Going Solo to Senior Prom



“You’re going solo to prom? That’s pathetic.”

  A chill in the April evening air caused me to momentarily stop brushing the horse beside me. It had been so warm and pleasant just an hour ago. Now, with the oncoming twilight sparkling through the forest beyond, the night-winds had brought with them a stark change.

  “It’s not,” I replied, resuming to groom my neighbor’s horse. “At the very least I’m going, you know? I’ve never gone to a school dance before.”

  My neighbor chuckled. Despite only being in middle school, he towered over both his black-and-white equine and myself. Unseen to the eye, he also stood high over me in relationship experiences, both platonic or otherwise.

  “Pathetic,” he repeated.


  “I’ll buy you a corsage,” Mom said, speaking over both K-Love radio station’s talkshow and the hum of her minivan.  

  “Is that okay? Isn’t that against etiquette?” I replied, weakly swinging one of my earbuds by its fraying wire. “‘Cause, like, I thought the boy buys his date a corsage.”

  The side of my mother’s lips dipped into a frown. We came to a red light, so she took the opportunity to face me.

  “Look it up,” she said. There was a sense of hopeful urgency in her voice.

   I sighed, paused my music, and sluggishly typed into Google’s search bar. I read about three articles before I found a somewhat clear answer to my question. Traditionally, yes, dates buy each other fancy, overpriced flowers exalted with formal French names. In the modern age, it was acceptable to buy your own corsage if you were a party of one.

  “I can live without one, Mom. Don’t bother. You’ve already done so much already.” I glanced back at the dress I’d picked, sitting in the backseat like a real person, hidden in two oversized bags.

  “But it’s prom!” My mother continued to protest. “You should have flowers.”

  “It’s fine,” I said, a bit of an edge in my voice as I went back to listening to music.

  Flowers would look much better in the ground than around my wrist.


  “Oh, right! Are you going in the limo?”

  I hurriedly swallowed a bite of my sandwich to give my reply. I had meant to bring the subject up to Denise in Programming the period earlier, but our individual struggles with the last exercise had distracted me.

  “I don’t think so,” I told her, trying to be as polite as I could. “It’s too much money for a ride. I’m spending enough money on Prom as it is.”

  Denise nodded in agreement. “I’ll still probably go though,” she said as she rested her elbow beside her laptop. “We’re taking the pictures at my house, so it would be rude of me not to.”

  “Makes sense.”

  As I continued eating, I tried to summarize just how much money my parents and I had coughed up for a few hours of loud music and ecstatic peers. The shoes, the dress, the alterations, the ticket…even though the coupons we’d threw at the cashiers like desperate housewives on a budget had brought down the overall costs, they were still quite high.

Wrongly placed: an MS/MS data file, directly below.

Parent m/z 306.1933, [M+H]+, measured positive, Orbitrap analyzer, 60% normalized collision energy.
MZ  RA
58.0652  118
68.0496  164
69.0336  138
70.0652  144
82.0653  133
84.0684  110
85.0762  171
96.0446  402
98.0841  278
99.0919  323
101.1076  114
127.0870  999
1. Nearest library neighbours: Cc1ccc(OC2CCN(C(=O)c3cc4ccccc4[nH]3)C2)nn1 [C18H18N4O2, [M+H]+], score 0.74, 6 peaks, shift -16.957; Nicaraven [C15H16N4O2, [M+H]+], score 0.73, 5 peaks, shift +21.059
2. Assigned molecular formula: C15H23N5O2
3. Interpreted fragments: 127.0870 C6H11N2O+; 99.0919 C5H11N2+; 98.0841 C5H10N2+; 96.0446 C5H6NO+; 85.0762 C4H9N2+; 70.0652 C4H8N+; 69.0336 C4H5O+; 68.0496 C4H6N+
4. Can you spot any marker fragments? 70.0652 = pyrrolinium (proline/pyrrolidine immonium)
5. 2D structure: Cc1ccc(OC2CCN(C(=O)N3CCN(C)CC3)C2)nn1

The guilt festered within me as well as I sat there, eating my Pringles. My mother was paying for so much. It was her treat, she’d say. Don’t worry about it, she’d say.


  Everyone in the limo waved goodbye to their parents. Among them, sitting in a leather seat, was me. Apparently, someone paid for the limo but decided to bail last second.

  The music was horrendously loud, but at least the entire vehicle wasn’t vibrating as aggressively as it had been. The blue lights, dotted over our heads like glowing freckles, dyed my mostly-white dress in an entirely new shade.

  I didn’t talk much during the ride. I was too busy staring out the tinted window, thinking about the rest of the night.


  It had been fine. I had been happily dancing with my friends.

  But now I was alone.

  I would’ve been fine if it hadn’t been a slow dance. The announcement for a slow song, the immediate reaching for dates, the low light, and the separation of my friends and I as we attempted to leave the floor spiked my heart rate.

  Now I was stuck. A stagnant lighthouse against clashing waves. I physically couldn’t leave the spot I’d sandwiched myself into. There were too many couples swaying at different speeds for me to find an opening to scurry away without disrupting anyone. My large dress kept people from getting too close, but even so, I was getting claustrophobic and anxiety-ridden; the waves were taking a toll on the lighthouse.

  The lighthouse sent out an emergency signal, and thankfully, a ship appeared. Denise was too far away from me to sail safely, but our mutual isolation gave the lighthouse keepers hope. The rhythmic rage of Hurricane Slow Dance came to a close with hugs and kisses. The lighthouse was free, able to reunite with the other ships within the ocean.


  “So, did you have fun?”

  The minivan was quiet. But, at nearly one in the morning, such a considerable change was welcome.

  “Yeah. Didn’t really like the music, but everything else was fine. Oh, and Detective Pikachu was cliched, but it was entertaining,” I said as we pulled out of the Regal Cinemas, despite my weariness and the noticeable husk in my voice.

  Both my parents seemed content with my answer.

  I waved, once again, to my friends that had joined me in our late night theatre escapade. They couldn’t have seen me, but I still felt the need to wave them goodbye.

  It’s a funny feeling, buying only one ticket to senior prom. But even though you’re technically going solo, you’re really not. You can always count on your friends to make it worth the while.